Before you know kindness as the deepest thing inside,

you must know sorrow as the other deepest thing.

You must wake up with sorrow.

You must speak to it till your voice

catches the thread of all sorrows

and you see the size of the cloth.

Then it is only kindness that makes sense anymore,

only kindness that ties your shoes

and sends you out into the day to mail letters and purchase bread,

only kindness that raises its head

from the crowd of the world to say

It is I you have been looking for,

and then goes with you everywhere

like a shadow or a friend.

(Top image by Matthew Tammaro via here.)

mid-week round-up

sunrise-over-a-field

What are you up to this week, friends? I’m hoping to head to the beach tomorrow and relax with some new library books (and maybe a margarita). It feels like Summer should be winding down but here in Miami the temperature tends to disagree. I have a feeling there’s still plenty of beach possibilities ahead. Also, I’m thrilled with how all our wedding posts have turned out. If you’d like to have a browse through all of them you can do so HERE. Thanks to everyone for being so sweet about my rampant over-sharing. Ok, now onto some links…

How Angelina Jolie continues to masterfully control the public narrative around her.

Where was this adorable fairy door when I was a kid?

Silicon Valley’s quest to make periods cool.

Tribes redraw land boundaries with GPS and a fleet of drones.

California might finally be cracking down on…cow farts.

Are we all just manic information addicts?

How Little House on the Prairie built modern conservatism. 

The unusual origins of pink lemonade.

Describing colors to the blind.

They say New York is over-photographed. He disagrees.

Scientific proof that Americans basically eat dessert for breakfast.

Is it still “diversity” or “inclusion” if no one is broke on TV?

Wedding: The Reception

reception-collage

Finally, our reception! After a delicious gumbo dinner, our guests continued to grab drinks from the bar (Of course we had to include cold cans and bottles of our favorite soda, Ale-8!), munch on home-made cupcakes, and chat.

breauxmancerecep_10901

breauxmancerecep_11301

Before we cut the cake, our friends gave toasts. I’ve known Chad since high school and Chet and Ganer go way back as well so it was such a treat to have them speak on our behalf. Their speeches were eloquent, beautiful, and funny to boot! I pretty much cry-laughed (Is that a thing?) the whole time.

breauxmancerecep_13491

breauxmancerecep_13681

Next up, my sister called everyone back into the Performance Hall for a little musical surprise. She performed a mash-up of “Where You Lead” and this Rebecca Lavelle song. (They’re the theme songs of two of our favorite tv shows–Gilmore Girls and McLeod’s Daughters.) It was too perfect!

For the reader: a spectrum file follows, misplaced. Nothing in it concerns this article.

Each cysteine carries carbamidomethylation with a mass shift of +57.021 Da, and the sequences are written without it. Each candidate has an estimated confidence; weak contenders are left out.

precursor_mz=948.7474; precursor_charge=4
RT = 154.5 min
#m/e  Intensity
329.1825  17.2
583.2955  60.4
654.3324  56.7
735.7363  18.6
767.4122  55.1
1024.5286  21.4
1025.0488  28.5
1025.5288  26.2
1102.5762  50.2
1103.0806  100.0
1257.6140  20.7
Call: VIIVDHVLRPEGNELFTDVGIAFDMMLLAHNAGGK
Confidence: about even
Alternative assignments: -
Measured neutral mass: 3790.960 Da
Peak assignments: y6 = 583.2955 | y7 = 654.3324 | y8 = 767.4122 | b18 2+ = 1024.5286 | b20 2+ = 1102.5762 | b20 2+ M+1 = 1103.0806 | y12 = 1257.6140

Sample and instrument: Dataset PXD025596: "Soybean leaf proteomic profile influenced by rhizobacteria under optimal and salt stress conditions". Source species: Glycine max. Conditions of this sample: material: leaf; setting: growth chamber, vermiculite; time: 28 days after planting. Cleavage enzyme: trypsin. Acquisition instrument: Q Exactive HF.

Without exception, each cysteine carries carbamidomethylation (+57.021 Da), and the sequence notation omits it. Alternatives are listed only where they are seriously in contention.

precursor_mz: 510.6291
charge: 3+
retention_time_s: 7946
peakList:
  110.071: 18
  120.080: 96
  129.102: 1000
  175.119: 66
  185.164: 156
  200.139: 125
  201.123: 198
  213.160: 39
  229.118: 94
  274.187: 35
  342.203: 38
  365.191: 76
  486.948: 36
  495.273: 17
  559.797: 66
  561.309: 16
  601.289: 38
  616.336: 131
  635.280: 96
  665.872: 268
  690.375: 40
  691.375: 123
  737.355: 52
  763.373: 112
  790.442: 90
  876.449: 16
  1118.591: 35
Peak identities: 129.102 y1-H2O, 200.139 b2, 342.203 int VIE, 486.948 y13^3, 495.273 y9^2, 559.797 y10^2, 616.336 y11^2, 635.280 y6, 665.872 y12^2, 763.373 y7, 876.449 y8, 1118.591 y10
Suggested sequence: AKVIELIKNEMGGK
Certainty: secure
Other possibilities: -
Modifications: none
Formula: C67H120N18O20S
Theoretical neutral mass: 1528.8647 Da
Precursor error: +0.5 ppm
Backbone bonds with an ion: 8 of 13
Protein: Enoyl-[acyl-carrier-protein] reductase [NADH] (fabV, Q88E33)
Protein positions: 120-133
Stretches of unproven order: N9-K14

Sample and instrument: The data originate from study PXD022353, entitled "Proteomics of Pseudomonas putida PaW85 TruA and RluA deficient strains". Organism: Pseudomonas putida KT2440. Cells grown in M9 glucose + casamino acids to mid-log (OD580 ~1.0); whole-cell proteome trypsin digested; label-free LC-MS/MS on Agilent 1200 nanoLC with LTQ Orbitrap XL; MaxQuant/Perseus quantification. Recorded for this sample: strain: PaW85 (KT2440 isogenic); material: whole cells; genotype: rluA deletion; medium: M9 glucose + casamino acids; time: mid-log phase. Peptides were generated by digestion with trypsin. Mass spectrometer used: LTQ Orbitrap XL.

breauxmancerecep_14101

Finally, we cranked up a playlist of our favorite songs and cut loose on the dance floor. Above we are serving some Bob the Drag Queen *REALNESS* to Purse First. Below we are spinning, vogueing, and singing along to Lost Bayou Ramblers, RuPaul, and Lady Gaga, respectively.

breauxmancerecep_13361

breauxmancerecep_14921

breauxmancerecep_15561

In the midst of the revelry, Chet and I made our way upstairs and stole a kiss as our guests cheered below. Such a cheeky but magical moment. Haha!

breauxmancerecep_15491

cheapside-collage

And then, as the reception drew to a close, we headed down the street to a nearby bar and enjoyed the company of our friends and family all the way ’til closing time. What an amazing party! I couldn’t have asked for a better reception and that was entirely due to the company we keep. Thank you to everyone who helped us celebrate! We love you!!!

Thank you so much for indulging me as I shared a bajillion posts about our wedding. I hope you enjoyed them. I certainly enjoyed creating them and getting to re-live such a magnificent weekend full of love and loved ones.

Of course, none of these posts would be possible without the beautiful images captured by Sur La Lune Photography. So, immense love and gratitude to Carrie and Ganer for managing to preserve the day exactly as we saw it through our own eyes. You both amaze and inspire me. We will treasure our wedding photos forever and hold you in our hearts for just as long! xoxo

Wedding: Dinner and Dessert

breauxmancecocktail_09151

When it was time to feed our guests, Chet proudly brought up the huge pots of gumbo that had been slowly cooking in the kitchen below all day. (Including a vegan gumbo!) Pretty much as soon as we set our wedding date he decided he wanted to cook our reception dinner himself. Although many folks tried to tell him preparing food would be the LAST thing he’d want to do the morning of his wedding, I’m so happy he didn’t listen, and I think he really enjoyed the opportunity to feed so many of our loved ones.

breauxmancecocktail_09191

We also put out platters of charcuterie, cheese, salad, rolls, and potato salad that we ordered from Good Foods Co-op. Everything was so delicious and looked pretty, too!

breauxmancerecep_10441

breauxmancerecep_10461

breauxmancerecep_10711

For dessert, my mom baked two kinds of cupcakes. The groom cupcakes, per Chet’s request, were peanut butter and jelly. The bride cupcakes were berry shortcake. My mom doesn’t mess around when it comes to cupcakes. The pb&j had a creamy peanut butter center and the bride cupcakes were stuffed with a little pocket of fresh berries.

breauxmancerecep_10791

And the lovely Good Foods Co-op bakery made us this tiny, two-tier cake. Isn’t it adorable?

breauxmancerecep_10801

(Chet’s boutonniere is from Michler’s Florist + Greenhouse. The chalkboard labels were purchased at Office Depot and we got the 3-tier cupcake display on Amazon.)

(Photos by Sur La Lune Photography.)